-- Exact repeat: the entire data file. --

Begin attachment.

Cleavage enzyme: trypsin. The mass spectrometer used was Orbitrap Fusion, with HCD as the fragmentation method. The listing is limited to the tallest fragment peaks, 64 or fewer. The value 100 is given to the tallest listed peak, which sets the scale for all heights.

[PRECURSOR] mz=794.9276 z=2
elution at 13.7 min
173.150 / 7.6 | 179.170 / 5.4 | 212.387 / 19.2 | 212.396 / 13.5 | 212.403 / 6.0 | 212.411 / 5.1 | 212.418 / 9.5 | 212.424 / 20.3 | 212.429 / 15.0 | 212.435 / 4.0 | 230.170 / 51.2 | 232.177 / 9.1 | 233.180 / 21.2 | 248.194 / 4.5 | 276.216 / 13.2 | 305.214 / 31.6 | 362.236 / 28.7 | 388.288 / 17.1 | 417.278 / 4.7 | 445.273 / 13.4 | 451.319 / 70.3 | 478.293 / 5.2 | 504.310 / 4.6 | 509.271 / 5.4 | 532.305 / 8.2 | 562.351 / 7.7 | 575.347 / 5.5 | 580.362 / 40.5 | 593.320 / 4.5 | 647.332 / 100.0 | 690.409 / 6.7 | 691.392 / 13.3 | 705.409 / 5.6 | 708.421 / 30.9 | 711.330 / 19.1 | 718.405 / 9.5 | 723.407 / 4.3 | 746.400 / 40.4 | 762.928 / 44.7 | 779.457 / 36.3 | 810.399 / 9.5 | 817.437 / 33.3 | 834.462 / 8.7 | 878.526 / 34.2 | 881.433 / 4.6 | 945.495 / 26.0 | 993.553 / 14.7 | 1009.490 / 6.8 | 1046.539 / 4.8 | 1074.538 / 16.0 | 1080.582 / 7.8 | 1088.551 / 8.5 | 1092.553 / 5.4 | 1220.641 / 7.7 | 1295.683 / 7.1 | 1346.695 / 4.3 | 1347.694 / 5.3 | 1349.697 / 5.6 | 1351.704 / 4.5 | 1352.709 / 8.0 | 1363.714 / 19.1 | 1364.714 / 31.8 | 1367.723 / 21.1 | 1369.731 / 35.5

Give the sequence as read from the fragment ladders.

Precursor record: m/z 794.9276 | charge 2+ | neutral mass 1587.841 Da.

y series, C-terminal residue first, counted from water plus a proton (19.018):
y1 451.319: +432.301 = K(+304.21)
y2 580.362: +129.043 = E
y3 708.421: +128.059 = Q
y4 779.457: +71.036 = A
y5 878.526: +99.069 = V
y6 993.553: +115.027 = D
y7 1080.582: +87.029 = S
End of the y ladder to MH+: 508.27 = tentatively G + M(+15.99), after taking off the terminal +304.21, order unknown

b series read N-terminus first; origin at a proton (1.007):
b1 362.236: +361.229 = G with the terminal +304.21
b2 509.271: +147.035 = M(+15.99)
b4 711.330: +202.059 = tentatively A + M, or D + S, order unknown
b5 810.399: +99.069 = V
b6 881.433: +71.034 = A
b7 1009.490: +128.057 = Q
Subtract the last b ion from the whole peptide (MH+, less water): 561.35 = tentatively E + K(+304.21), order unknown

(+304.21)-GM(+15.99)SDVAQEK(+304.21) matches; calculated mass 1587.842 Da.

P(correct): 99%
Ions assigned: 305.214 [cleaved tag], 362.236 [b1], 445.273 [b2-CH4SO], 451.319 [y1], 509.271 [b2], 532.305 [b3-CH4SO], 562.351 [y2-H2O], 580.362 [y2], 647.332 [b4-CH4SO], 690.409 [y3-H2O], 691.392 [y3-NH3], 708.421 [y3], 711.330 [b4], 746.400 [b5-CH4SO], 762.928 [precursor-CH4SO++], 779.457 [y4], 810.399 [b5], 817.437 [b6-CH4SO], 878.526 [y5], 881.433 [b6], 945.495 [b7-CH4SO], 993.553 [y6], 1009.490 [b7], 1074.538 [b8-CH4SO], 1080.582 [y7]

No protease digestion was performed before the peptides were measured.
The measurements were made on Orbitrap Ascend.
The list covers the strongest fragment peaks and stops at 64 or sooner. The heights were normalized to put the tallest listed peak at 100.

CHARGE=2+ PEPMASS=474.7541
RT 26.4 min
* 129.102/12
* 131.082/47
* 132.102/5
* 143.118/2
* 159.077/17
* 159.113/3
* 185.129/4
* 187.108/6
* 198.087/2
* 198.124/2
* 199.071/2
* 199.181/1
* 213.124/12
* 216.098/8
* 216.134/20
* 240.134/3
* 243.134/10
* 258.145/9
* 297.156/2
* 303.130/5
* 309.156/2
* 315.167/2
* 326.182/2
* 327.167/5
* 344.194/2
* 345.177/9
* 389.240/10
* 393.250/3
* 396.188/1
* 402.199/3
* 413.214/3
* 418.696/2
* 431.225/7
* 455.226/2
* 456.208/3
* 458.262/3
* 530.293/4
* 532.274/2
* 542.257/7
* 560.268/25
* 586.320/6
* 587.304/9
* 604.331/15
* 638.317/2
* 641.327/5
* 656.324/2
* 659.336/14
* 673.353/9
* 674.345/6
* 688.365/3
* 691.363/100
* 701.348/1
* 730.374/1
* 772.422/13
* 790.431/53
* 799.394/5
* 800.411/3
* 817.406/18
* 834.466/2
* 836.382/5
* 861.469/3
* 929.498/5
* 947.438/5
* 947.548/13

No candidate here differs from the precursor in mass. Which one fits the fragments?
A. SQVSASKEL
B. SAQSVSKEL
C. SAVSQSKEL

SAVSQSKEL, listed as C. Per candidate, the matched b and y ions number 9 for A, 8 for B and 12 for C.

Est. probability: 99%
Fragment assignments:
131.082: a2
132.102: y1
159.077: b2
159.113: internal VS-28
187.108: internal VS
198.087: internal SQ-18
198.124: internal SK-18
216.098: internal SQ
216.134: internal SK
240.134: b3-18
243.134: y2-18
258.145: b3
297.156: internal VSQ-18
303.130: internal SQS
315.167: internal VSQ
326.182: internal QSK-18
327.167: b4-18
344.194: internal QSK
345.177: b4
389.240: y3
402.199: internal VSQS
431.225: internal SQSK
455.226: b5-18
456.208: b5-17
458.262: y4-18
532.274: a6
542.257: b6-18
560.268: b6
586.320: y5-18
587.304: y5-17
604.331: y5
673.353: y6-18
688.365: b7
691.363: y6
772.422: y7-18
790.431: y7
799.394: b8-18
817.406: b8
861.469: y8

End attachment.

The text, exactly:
Cleavage enzyme: trypsin. The mass spectrometer used was Orbitrap Fusion, with HCD as the fragmentation method. The listing is limited to the tallest fragment peaks, 64 or fewer. The value 100 is given to the tallest listed peak, which sets the scale for all heights.

[PRECURSOR] mz=794.9276 z=2
elution at 13.7 min
173.150 / 7.6 | 179.170 / 5.4 | 212.387 / 19.2 | 212.396 / 13.5 | 212.403 / 6.0 | 212.411 / 5.1 | 212.418 / 9.5 | 212.424 / 20.3 | 212.429 / 15.0 | 212.435 / 4.0 | 230.170 / 51.2 | 232.177 / 9.1 | 233.180 / 21.2 | 248.194 / 4.5 | 276.216 / 13.2 | 305.214 / 31.6 | 362.236 / 28.7 | 388.288 / 17.1 | 417.278 / 4.7 | 445.273 / 13.4 | 451.319 / 70.3 | 478.293 / 5.2 | 504.310 / 4.6 | 509.271 / 5.4 | 532.305 / 8.2 | 562.351 / 7.7 | 575.347 / 5.5 | 580.362 / 40.5 | 593.320 / 4.5 | 647.332 / 100.0 | 690.409 / 6.7 | 691.392 / 13.3 | 705.409 / 5.6 | 708.421 / 30.9 | 711.330 / 19.1 | 718.405 / 9.5 | 723.407 / 4.3 | 746.400 / 40.4 | 762.928 / 44.7 | 779.457 / 36.3 | 810.399 / 9.5 | 817.437 / 33.3 | 834.462 / 8.7 | 878.526 / 34.2 | 881.433 / 4.6 | 945.495 / 26.0 | 993.553 / 14.7 | 1009.490 / 6.8 | 1046.539 / 4.8 | 1074.538 / 16.0 | 1080.582 / 7.8 | 1088.551 / 8.5 | 1092.553 / 5.4 | 1220.641 / 7.7 | 1295.683 / 7.1 | 1346.695 / 4.3 | 1347.694 / 5.3 | 1349.697 / 5.6 | 1351.704 / 4.5 | 1352.709 / 8.0 | 1363.714 / 19.1 | 1364.714 / 31.8 | 1367.723 / 21.1 | 1369.731 / 35.5

Give the sequence as read from the fragment ladders.

Precursor record: m/z 794.9276 | charge 2+ | neutral mass 1587.841 Da.

y series, C-terminal residue first, counted from water plus a proton (19.018):
y1 451.319: +432.301 = K(+304.21)
y2 580.362: +129.043 = E
y3 708.421: +128.059 = Q
y4 779.457: +71.036 = A
y5 878.526: +99.069 = V
y6 993.553: +115.027 = D
y7 1080.582: +87.029 = S
End of the y ladder to MH+: 508.27 = tentatively G + M(+15.99), after taking off the terminal +304.21, order unknown

b series read N-terminus first; origin at a proton (1.007):
b1 362.236: +361.229 = G with the terminal +304.21
b2 509.271: +147.035 = M(+15.99)
b4 711.330: +202.059 = tentatively A + M, or D + S, order unknown
b5 810.399: +99.069 = V
b6 881.433: +71.034 = A
b7 1009.490: +128.057 = Q
Subtract the last b ion from the whole peptide (MH+, less water): 561.35 = tentatively E + K(+304.21), order unknown

(+304.21)-GM(+15.99)SDVAQEK(+304.21) matches; calculated mass 1587.842 Da.

P(correct): 99%
Ions assigned: 305.214 [cleaved tag], 362.236 [b1], 445.273 [b2-CH4SO], 451.319 [y1], 509.271 [b2], 532.305 [b3-CH4SO], 562.351 [y2-H2O], 580.362 [y2], 647.332 [b4-CH4SO], 690.409 [y3-H2O], 691.392 [y3-NH3], 708.421 [y3], 711.330 [b4], 746.400 [b5-CH4SO], 762.928 [precursor-CH4SO++], 779.457 [y4], 810.399 [b5], 817.437 [b6-CH4SO], 878.526 [y5], 881.433 [b6], 945.495 [b7-CH4SO], 993.553 [y6], 1009.490 [b7], 1074.538 [b8-CH4SO], 1080.582 [y7]

No protease digestion was performed before the peptides were measured.
The measurements were made on Orbitrap Ascend.
The list covers the strongest fragment peaks and stops at 64 or sooner. The heights were normalized to put the tallest listed peak at 100.

CHARGE=2+ PEPMASS=474.7541
RT 26.4 min
* 129.102/12
* 131.082/47
* 132.102/5
* 143.118/2
* 159.077/17
* 159.113/3
* 185.129/4
* 187.108/6
* 198.087/2
* 198.124/2
* 199.071/2
* 199.181/1
* 213.124/12
* 216.098/8
* 216.134/20
* 240.134/3
* 243.134/10
* 258.145/9
* 297.156/2
* 303.130/5
* 309.156/2
* 315.167/2
* 326.182/2
* 327.167/5
* 344.194/2
* 345.177/9
* 389.240/10
* 393.250/3
* 396.188/1
* 402.199/3
* 413.214/3
* 418.696/2
* 431.225/7
* 455.226/2
* 456.208/3
* 458.262/3
* 530.293/4
* 532.274/2
* 542.257/7
* 560.268/25
* 586.320/6
* 587.304/9
* 604.331/15
* 638.317/2
* 641.327/5
* 656.324/2
* 659.336/14
* 673.353/9
* 674.345/6
* 688.365/3
* 691.363/100
* 701.348/1
* 730.374/1
* 772.422/13
* 790.431/53
* 799.394/5
* 800.411/3
* 817.406/18
* 834.466/2
* 836.382/5
* 861.469/3
* 929.498/5
* 947.438/5
* 947.548/13

No candidate here differs from the precursor in mass. Which one fits the fragments?
A. SQVSASKEL
B. SAQSVSKEL
C. SAVSQSKEL

SAVSQSKEL, listed as C. Per candidate, the matched b and y ions number 9 for A, 8 for B and 12 for C.

Est. probability: 99%
Fragment assignments:
131.082: a2
132.102: y1
159.077: b2
159.113: internal VS-28
187.108: internal VS
198.087: internal SQ-18
198.124: internal SK-18
216.098: internal SQ
216.134: internal SK
240.134: b3-18
243.134: y2-18
258.145: b3
297.156: internal VSQ-18
303.130: internal SQS
315.167: internal VSQ
326.182: internal QSK-18
327.167: b4-18
344.194: internal QSK
345.177: b4
389.240: y3
402.199: internal VSQS
431.225: internal SQSK
455.226: b5-18
456.208: b5-17
458.262: y4-18
532.274: a6
542.257: b6-18
560.268: b6
586.320: y5-18
587.304: y5-17
604.331: y5
673.353: y6-18
688.365: b7
691.363: y6
772.422: y7-18
790.431: y7
799.394: b8-18
817.406: b8
861.469: y8